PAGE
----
From Our Blog
TPP High On Agenda for PM's Visit to Washington
Prime Minister Key leaves for Washington this week. He needs to take with him a strong message on TPP – the deal can be finished only if there is an ambitious outcome on the table and only if all share equally in the benefits. There is no room for dodgy bilateral deals on the side of TPP.
The Prime Minister’s visit takes place as reports abound of the imminent demise of TPP. Such reports are greatly exaggerated. While some momentum has certainly been lost in recent months, TPP is still very much a “live” negotiation and economies are re-engaging in a flurry of bilateral consultations in advance of another Lead Negotiators’ gathering in July.
A quick and dirty end to the negotiation serves no-one’s interest, especially not New Zealand’s as we push for a high quality, ambitious and comprehensive outcome, one that advances our market access needs in Japan, the United States, Canada and Mexico. The recent Australia-Japan FTA has set a low benchmark for tariff elimination in products of interest to New Zealand like beef and dairy products – this cannot be accepted as a basis for TPP. If, as some are suggesting, the United States has conceded to Japan that TPP might not be fully comprehensive, then as Trade Minister Groser has suggested, these two need to demonstrate how the goal of a high quality agreement can be reached. The US and Japan also need to be unequivocal that benefits of tariff elimination in TPP will apply to all parties. It is only on this basis that others can reasonably be expected to participate in the wider rule-making process.
At the same time New Zealand needs to pay close attention to those new trade rules – they need to be made in a way which meets the needs of our economy in terms of encouraging investment, promoting innovation, fostering competition, reducing costs and improving the ease and speed of doing business. New Zealand has interests beyond market access even if tariffs on agricultural products are the most visible benefits from a successful TPP. Getting this right – and in a way that avoids unintended consequences - takes time.
TPP Mountain Worth Climbing
Trade Ministers from the 12 TPP negotiating economies are meeting in Singapore 19-20 May. Expectations from the meeting are not high. The meeting is being described as a “check in” and an opportunity for the United States and Japan to debrief on the outcome of their bilateral negotiations at the time of President Obama’s visit to Tokyo last month. We are not holding our breath – there is still more water to flow in the deep river that is TPP, but progress continues to be made. Even so it is timely to reflect on the importance of TPP for New Zealand’s agricultural industries. In a recent article in New Zealand Farmers’ Weekly meat industry leader Sir Graeme Harrison, who also serves as the Chairman of the New Zealand International Business Forum had this to say:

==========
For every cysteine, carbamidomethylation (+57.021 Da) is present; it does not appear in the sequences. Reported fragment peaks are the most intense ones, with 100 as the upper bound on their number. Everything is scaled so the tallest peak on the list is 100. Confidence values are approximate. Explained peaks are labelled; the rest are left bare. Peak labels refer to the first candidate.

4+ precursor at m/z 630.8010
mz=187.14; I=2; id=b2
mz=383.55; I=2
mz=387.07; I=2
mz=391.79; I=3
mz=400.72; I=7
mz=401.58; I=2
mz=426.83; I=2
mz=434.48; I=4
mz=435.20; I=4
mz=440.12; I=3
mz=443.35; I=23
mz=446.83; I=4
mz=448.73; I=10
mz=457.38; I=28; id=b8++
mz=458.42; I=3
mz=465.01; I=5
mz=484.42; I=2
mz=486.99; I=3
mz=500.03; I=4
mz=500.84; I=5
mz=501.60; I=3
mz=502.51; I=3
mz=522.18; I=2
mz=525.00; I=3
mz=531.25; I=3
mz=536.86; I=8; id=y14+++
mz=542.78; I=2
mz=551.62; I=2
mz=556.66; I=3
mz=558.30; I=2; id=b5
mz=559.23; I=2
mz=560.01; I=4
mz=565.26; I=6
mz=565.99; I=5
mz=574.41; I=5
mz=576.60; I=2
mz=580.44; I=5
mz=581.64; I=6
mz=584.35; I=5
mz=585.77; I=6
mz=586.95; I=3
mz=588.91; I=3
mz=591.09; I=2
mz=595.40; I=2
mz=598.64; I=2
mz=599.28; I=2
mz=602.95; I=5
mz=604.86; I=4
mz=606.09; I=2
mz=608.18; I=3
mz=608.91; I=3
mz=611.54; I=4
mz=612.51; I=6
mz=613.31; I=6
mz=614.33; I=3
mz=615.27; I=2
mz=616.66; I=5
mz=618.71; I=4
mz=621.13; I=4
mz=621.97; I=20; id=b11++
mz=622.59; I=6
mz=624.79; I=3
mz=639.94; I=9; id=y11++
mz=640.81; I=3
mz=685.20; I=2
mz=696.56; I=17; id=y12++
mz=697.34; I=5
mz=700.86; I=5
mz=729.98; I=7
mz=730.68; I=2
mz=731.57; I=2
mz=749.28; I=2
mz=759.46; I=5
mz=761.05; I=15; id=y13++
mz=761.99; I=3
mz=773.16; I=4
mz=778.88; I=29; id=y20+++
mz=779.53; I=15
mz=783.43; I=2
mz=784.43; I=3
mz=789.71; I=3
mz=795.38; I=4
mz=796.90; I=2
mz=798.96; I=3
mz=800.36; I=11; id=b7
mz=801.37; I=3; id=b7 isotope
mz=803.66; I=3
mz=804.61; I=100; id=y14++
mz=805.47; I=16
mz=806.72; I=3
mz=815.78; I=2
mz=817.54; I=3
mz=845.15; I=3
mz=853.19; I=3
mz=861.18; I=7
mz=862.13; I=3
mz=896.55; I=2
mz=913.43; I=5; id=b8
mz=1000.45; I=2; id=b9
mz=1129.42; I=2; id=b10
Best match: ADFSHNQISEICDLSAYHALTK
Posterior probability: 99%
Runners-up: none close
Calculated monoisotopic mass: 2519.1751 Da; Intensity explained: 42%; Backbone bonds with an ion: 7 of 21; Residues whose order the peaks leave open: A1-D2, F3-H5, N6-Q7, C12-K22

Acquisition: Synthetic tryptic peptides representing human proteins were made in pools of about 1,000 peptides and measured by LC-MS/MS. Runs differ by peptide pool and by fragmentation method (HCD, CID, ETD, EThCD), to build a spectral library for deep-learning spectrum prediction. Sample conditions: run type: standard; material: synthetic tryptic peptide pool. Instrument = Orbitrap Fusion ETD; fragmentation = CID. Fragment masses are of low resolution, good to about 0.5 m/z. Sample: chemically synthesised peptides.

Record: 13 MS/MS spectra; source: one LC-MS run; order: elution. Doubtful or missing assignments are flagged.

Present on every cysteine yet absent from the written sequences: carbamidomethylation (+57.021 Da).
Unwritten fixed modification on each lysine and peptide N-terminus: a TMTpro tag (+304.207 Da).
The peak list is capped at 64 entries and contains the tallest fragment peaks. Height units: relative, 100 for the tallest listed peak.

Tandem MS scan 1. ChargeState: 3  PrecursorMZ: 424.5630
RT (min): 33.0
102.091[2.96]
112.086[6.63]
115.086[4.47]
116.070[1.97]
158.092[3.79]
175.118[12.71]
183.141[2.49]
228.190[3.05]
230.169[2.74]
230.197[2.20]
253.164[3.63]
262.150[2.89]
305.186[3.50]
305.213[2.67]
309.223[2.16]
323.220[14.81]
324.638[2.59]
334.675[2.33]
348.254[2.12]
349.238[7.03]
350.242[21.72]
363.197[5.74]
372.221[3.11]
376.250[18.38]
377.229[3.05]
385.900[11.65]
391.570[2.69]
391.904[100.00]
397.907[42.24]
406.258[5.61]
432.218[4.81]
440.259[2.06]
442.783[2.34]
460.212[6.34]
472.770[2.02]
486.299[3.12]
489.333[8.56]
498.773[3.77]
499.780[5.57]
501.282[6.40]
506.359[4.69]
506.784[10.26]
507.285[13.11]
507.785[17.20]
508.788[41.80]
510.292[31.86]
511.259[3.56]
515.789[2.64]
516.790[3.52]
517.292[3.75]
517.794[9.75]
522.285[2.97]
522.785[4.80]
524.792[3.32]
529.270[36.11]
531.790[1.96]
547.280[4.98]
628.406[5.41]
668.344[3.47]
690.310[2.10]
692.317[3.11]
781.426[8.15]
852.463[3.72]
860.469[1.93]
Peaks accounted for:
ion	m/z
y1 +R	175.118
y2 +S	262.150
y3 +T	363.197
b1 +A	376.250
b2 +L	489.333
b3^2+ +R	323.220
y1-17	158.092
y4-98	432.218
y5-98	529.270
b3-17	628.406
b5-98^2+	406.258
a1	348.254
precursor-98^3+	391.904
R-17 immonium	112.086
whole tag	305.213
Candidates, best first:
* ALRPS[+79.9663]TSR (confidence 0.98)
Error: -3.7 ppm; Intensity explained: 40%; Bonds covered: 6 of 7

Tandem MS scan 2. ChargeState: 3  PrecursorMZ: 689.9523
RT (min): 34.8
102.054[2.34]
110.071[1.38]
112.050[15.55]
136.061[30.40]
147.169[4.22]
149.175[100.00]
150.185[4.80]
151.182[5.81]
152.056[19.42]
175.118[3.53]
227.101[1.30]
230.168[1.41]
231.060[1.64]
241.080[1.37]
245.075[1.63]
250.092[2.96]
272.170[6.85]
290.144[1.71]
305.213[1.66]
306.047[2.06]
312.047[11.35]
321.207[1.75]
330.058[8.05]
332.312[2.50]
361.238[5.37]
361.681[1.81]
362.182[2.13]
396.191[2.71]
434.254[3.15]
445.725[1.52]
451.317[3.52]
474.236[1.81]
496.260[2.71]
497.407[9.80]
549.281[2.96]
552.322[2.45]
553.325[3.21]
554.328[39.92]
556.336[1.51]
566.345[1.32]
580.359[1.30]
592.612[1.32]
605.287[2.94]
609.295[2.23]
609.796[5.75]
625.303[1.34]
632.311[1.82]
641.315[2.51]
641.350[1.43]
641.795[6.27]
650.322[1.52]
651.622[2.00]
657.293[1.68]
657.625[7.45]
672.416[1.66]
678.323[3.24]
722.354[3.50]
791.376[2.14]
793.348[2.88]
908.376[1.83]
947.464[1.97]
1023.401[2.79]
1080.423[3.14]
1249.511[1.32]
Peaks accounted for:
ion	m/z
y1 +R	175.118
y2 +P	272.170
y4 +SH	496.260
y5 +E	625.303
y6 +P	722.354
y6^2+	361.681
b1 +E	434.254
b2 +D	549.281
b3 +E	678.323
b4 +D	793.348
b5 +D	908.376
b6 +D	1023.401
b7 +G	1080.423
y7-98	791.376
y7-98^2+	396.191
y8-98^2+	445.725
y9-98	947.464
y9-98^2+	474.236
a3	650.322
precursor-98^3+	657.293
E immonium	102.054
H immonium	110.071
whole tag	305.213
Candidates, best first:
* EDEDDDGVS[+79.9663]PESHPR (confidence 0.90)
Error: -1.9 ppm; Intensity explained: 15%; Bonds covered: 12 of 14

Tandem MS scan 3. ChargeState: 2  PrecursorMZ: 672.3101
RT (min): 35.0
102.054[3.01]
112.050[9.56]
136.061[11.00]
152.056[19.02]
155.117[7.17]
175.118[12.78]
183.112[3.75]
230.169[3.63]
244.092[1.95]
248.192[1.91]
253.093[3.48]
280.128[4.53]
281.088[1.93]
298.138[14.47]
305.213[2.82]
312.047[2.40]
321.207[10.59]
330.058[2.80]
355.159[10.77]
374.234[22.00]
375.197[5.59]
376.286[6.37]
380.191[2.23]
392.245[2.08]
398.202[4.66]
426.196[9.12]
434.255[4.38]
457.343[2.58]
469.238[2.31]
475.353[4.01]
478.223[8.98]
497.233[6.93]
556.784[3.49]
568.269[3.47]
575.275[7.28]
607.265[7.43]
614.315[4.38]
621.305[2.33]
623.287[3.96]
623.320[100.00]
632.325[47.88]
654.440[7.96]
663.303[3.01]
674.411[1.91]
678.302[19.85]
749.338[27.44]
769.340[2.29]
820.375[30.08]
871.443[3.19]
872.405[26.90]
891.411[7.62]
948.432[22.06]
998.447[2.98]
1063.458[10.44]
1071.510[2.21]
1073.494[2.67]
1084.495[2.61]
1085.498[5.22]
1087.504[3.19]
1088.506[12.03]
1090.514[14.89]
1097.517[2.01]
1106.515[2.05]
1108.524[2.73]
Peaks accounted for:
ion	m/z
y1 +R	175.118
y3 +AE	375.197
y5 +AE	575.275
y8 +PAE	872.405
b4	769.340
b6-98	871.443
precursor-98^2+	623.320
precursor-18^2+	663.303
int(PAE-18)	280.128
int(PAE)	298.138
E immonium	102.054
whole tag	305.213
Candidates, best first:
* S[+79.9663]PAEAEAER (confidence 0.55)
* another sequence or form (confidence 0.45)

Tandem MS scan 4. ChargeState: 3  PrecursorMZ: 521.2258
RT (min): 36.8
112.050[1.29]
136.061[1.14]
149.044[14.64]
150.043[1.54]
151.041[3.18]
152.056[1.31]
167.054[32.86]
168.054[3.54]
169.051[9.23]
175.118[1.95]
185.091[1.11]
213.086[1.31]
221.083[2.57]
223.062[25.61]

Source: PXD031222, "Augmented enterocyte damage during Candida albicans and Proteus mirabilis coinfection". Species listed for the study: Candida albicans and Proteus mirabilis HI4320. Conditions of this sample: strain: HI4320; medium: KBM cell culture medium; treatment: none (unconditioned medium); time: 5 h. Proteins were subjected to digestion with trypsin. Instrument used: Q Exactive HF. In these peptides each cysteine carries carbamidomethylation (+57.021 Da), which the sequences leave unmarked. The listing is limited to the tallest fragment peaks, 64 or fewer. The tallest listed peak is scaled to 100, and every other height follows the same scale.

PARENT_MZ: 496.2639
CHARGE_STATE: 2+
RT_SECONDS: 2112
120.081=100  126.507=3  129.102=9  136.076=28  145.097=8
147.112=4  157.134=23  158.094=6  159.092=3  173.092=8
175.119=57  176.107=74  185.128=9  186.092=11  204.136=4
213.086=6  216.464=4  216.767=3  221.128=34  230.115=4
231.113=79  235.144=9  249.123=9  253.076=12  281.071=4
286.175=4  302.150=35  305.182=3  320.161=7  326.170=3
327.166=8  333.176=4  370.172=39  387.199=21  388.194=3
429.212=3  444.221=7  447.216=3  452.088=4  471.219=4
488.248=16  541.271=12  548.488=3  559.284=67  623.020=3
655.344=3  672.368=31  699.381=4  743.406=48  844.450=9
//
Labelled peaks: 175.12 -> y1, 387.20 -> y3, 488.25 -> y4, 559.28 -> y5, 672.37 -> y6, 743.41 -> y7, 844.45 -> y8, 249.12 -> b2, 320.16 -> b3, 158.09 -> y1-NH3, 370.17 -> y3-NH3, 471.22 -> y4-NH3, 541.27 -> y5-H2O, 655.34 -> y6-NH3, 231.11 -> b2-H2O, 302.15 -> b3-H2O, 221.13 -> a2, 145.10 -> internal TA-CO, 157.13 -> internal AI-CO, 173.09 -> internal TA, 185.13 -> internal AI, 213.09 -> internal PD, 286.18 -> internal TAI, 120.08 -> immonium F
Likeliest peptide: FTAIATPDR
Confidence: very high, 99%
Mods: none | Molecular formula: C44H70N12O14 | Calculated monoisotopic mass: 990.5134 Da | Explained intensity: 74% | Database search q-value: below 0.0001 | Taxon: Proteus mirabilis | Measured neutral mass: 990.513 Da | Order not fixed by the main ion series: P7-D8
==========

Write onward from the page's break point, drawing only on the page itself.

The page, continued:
New Zealand’s merchandise exports are 70 percent land based. While export dependency ranges from 80 percent for beef to 96 percent of dairy production, never before has the agri-sector had such a diversity of major markets. Yet prior to the conclusion of the Uruguay Round in 1994, agriculture had been set apart from the global trade liberalisation process enjoyed by industrial goods and New Zealand had endured at least two very tough decades as our economic fortunes were impaired by the excesses of the European Common Agricultural Policy and the contradictions of US and Japanese trade policies.
After so much pain the multilateral Uruguay Round concluded 20 years ago has enabled New Zealand to operate in a global market where European Union (EU) export subsidies on dairy and beef exports have been capped, annual quota volumes for sheepmeat to the EU and beef to the US and Canada have been certain, and tariffs have replaced quotas on a number of products. Such changes, for example, enabled New Zealand to rapidly grow chilled lamb exports.
Bilateral agreements have followed, with the New Zealand/China FTA the most transformational. Our terms of trade have dramatically improved, with the price of exports now exceeding imports. At long last we have access to consumers paying more for what we produce best.
Yet the contradictions of US and Japanese agricultural trade policy persist. My Masters degree thesis was on the very subject of US trade policy and its impact on New Zealand agricultural exports. I submitted it 42 years ago and have subsequently spent over 30 years doing business in Japan, establishing the first foreign owned meat import and distribution company of scale in that country. I can say unequivocally that in all my years of business contact and investments in these two hugely important markets for New Zealand, never have we been closer to getting ground breaking market access changes made possible by the TPP negotiating process.
Let’s hope Sir Graeme is right !
Obama in Japan – he came, he saw but did he conquer?
The verdict on President Obama’s visit to Japan 23-25 April is still out. Touted as a chance to bring new momentum to the seemingly never-endingTrans Pacific Partnership (TPP) negotiations, the White House immediately claimed a major breakthrough while the Japanese said nothing had been achieved (apart that is from some comforting talk about Japan’s security and a great sushi dinner).
Niceties aside it was clear some hard-working officials put in a lot of hours around this visit. TPP negotiators met around the clock right up to and even during POTUS’ time on the ground. Comments from American officials suggested that the work focused on the five sensitive (in Japanese “sanctuary”) areas of rice, beef, pork, dairy and sugar which are holding up conclusion of a bilateral market access deal as an important piece of the TPP end game. A lot of work was apparently done on the highly complex Japanese tariff to work out the scope of a future package.